• As mentioned above, in one embodiment, the present disclosure may be employed in a server based gaming system. In one such embodiment, as described above, one or more gaming devices are in communication with a central server or controller. The central server or controller may be any suitable server or computing device which includes at least one processor and a memory or storage device. In alternative embodiments, the central server is a progressive controller or another gaming machine in the gaming system. In one embodiment, the memory device of the central server stores different game programs and instructions, executable by a gaming device processor, to control the gaming device. Each executable game program represents a different game or type of game which may be played on one or more of the gaming devices in the gaming system. Such different games may include the same or substantially the same game play with different pay tables. In different embodiments, the executable game program is for a primary game, a secondary game or both. In another embodiment, the game program may be executable as a secondary game to be played simultaneous with the play of a primary game (which may be downloaded to or fixed on the gaming device) or vice versa.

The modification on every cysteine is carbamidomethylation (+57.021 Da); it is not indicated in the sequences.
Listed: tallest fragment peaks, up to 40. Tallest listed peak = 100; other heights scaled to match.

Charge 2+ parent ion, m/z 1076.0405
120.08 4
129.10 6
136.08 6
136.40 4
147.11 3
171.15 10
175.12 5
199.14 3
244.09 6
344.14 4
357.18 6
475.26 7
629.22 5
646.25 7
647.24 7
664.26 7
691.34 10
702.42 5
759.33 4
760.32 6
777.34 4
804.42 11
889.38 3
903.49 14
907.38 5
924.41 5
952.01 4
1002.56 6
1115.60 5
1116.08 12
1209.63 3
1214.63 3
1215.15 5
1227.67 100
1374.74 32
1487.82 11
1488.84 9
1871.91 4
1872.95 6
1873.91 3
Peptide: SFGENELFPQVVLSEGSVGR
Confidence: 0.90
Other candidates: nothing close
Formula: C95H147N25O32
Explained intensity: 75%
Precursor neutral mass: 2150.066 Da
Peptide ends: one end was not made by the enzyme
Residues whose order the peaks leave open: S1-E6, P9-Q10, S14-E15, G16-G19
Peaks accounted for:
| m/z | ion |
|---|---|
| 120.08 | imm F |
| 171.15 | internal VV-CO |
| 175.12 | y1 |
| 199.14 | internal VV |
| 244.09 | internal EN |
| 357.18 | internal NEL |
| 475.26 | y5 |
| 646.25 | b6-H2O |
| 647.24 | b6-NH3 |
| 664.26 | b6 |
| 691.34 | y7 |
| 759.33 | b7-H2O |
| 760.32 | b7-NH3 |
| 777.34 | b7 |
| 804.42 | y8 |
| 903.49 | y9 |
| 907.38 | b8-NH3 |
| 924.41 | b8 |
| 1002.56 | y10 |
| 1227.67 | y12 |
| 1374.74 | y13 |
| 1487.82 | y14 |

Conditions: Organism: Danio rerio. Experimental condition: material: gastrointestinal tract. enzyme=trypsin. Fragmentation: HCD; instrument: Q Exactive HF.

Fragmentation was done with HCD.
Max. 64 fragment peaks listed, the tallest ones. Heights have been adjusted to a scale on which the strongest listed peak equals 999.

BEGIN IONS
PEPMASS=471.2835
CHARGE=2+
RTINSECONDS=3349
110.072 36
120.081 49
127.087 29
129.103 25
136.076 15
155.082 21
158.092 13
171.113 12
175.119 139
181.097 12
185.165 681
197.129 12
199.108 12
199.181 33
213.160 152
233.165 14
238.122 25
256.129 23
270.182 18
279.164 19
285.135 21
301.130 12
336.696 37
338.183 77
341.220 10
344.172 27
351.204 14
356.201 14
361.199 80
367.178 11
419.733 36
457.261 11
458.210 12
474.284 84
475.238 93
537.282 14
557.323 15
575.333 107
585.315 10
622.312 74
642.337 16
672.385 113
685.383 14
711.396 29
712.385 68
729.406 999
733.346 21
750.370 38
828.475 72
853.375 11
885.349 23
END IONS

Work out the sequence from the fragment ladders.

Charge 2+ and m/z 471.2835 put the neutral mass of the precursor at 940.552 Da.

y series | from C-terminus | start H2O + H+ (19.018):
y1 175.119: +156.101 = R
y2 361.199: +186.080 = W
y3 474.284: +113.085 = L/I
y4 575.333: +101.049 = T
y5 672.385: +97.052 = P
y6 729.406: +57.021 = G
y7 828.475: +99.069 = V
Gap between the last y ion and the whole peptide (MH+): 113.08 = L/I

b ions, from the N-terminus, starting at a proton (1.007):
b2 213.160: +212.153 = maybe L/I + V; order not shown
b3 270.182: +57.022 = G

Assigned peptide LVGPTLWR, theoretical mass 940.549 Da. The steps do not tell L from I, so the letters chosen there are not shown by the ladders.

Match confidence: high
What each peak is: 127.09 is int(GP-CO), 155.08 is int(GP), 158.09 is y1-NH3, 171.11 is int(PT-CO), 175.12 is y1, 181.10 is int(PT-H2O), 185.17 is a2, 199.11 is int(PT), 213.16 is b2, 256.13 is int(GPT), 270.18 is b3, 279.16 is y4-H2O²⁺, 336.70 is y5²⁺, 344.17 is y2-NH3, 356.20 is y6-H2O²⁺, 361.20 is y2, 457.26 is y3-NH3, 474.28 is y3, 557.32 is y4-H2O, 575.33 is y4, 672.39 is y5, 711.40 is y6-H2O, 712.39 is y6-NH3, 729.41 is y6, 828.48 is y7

• In this embodiment, each gaming device at least includes one or more display devices and/or one or more input devices for interaction with a player. A local processor, such as the above-described gaming device processor or a processor of a local server, is operable with the display device(s) and/or the input device(s) of one or more of the gaming devices.
  • In operation, the central controller is operable to communicate one or more of the stored game programs to at least one local processor. In different embodiments, the stored game programs are communicated or delivered by embedding the communicated game program in a device or a component (e.g., a microchip to be inserted in a gaming device), writing the game program on a disc or other media, downloading or streaming the game program over a dedicated data network, internet or a telephone line. After the stored game programs are communicated from the central server, the local processor executes the communicated program to facilitate play of the communicated program by a player through the display device(s) and/or input device(s) of the gaming device. That is, when a game program is communicated to a local processor, the local processor changes the game or type of game played at the gaming device.